Quick Theory and Treatment of Night Terrors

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Published: 28th April 2008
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Night terrors are a sleep disorder which is relatively common in children from the ages of six months to three years old, affecting roughly five percent of the population. It can potentially occur in people of any age, but is far less common at one percent.
Also known as sleep terror disorder, and Pavor Nocturnus; the typical night terror episode starts with the child awakening during the fourth stage in the sleep cycle in a state of absolute terror. They will scream, shout, and run around as if in a living nightmare. For this reason many people suffering from this disorder are often mis-diagnosed with Post-Traumatic Stress Disorder.

Though their eyes are open and they are technically awake, they cannot communicate and often do not acknowledge the presence of other people. Physical symptoms include tachycardia averaging 120-150 beats per minute, pupils dilated to pinpricks, uncontrollable shivering, and high blood pressure. The episodes last up to thirty minutes, and while apparently conscious, they cannot be reasoned with and appear to not recognize other people and their surroundings.

It is nearly impossible to wake a person during a night terror, but when they finally do snap out of it they will have little memory of what happened and the faint suggestion that, up until that point, their surroundings were in some way horrific and terrible that they needed to flee from immediately.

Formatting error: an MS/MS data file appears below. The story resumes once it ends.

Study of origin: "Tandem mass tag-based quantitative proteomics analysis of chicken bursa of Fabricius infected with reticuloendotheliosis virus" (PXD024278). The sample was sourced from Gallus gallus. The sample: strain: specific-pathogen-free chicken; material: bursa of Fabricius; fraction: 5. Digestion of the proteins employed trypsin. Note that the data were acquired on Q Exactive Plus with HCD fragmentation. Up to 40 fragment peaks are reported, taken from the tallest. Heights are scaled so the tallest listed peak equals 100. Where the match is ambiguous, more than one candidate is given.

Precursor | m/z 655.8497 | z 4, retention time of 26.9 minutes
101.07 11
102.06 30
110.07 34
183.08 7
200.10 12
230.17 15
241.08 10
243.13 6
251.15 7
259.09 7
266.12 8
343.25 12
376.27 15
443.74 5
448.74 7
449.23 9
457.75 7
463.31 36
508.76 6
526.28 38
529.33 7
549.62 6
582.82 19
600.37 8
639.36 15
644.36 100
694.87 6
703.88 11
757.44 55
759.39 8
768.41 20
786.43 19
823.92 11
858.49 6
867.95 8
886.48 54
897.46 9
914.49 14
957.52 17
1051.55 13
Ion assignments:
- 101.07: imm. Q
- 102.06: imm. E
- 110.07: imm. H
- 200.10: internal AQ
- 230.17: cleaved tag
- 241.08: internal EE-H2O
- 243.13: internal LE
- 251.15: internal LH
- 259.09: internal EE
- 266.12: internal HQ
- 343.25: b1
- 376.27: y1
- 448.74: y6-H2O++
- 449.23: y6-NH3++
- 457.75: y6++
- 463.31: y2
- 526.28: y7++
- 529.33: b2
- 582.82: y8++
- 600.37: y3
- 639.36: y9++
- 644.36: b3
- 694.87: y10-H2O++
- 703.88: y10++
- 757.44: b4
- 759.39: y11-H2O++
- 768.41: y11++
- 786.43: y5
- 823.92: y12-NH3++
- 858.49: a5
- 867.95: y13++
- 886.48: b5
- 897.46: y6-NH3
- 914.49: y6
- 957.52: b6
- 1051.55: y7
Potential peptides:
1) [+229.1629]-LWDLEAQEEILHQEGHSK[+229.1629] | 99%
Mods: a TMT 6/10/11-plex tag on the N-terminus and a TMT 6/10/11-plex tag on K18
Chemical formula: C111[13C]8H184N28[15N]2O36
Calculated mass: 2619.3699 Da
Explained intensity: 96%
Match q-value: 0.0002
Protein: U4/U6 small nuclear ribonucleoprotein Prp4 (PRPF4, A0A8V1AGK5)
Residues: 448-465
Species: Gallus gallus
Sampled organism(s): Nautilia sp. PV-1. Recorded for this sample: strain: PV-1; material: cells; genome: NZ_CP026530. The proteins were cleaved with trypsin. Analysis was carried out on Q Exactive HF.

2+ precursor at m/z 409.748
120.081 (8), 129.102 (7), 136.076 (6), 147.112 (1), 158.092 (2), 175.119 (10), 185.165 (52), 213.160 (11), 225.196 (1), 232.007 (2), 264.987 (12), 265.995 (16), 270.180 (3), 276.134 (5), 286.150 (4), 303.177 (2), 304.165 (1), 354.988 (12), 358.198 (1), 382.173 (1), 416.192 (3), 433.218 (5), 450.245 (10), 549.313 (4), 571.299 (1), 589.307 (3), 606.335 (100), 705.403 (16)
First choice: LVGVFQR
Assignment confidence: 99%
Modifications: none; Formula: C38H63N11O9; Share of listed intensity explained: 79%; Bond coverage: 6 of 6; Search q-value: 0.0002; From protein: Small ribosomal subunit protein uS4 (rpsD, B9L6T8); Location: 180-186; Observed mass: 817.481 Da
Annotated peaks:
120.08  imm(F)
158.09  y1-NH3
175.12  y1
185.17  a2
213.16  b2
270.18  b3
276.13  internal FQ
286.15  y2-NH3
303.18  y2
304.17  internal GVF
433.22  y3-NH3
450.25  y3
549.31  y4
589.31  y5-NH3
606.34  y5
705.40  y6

These episodes are not in and of themselves dangerous, but because of their frantic behavior they run the risk of tripping, falling, crashing into things, and even hurting themselves while operating household appliances. Paradoxically there are some people that seem to gain near superhuman traits while under the influence of a night terror. My own brother has suffered from them for many years and still does, which, at the age of eighteen, is extremely rare. When experiencing a night terror he is able to run through a pitch black room at top-speed without breaking step. He becomes incredibly agile, able to leap over most anything in the house, and is incredibly strong to the point that he once picked up and threw a large sofa half-way across the room. In spite of this, he moves as if he is light as a feather, once scrambling halfway up the tiled wall of a bathroom before falling.

It is unclear as to what causes such episodes. They can occur within infants as young as six months, it is not likely they are trauma induced. They do often to run in the family, however, suggesting a genetic tendency. During such an episode the person should not be held or touched as it will trigger an immediate attempt to flee. Several drugs have proven marginally effective; imipramine and several benzodiazepines have had the best result. It has been suggested that by changing the mood of surroundings the person in a sleep terror may be slowly calmed. Specifically, turning on lights and electrical appliances that are commonly heard throughout the house. Also talking to the person in a quiet, soothing manner and playing comforting music can help.

In most cases the episodes are just a phase which the child will grow out of, but in adults there is little that can be done. It is unfortunate that at this point medicine has little knowledge about what can trigger sleep terrors, as well as effective treatments.

Berkeley Parents Network. http://parents.berkeley.edu/advice/sleep/terrors.htm l
March 21st, 2005.

Richards, David W. Night Terror Research Center. http://www.nightterrors.org/ 2003.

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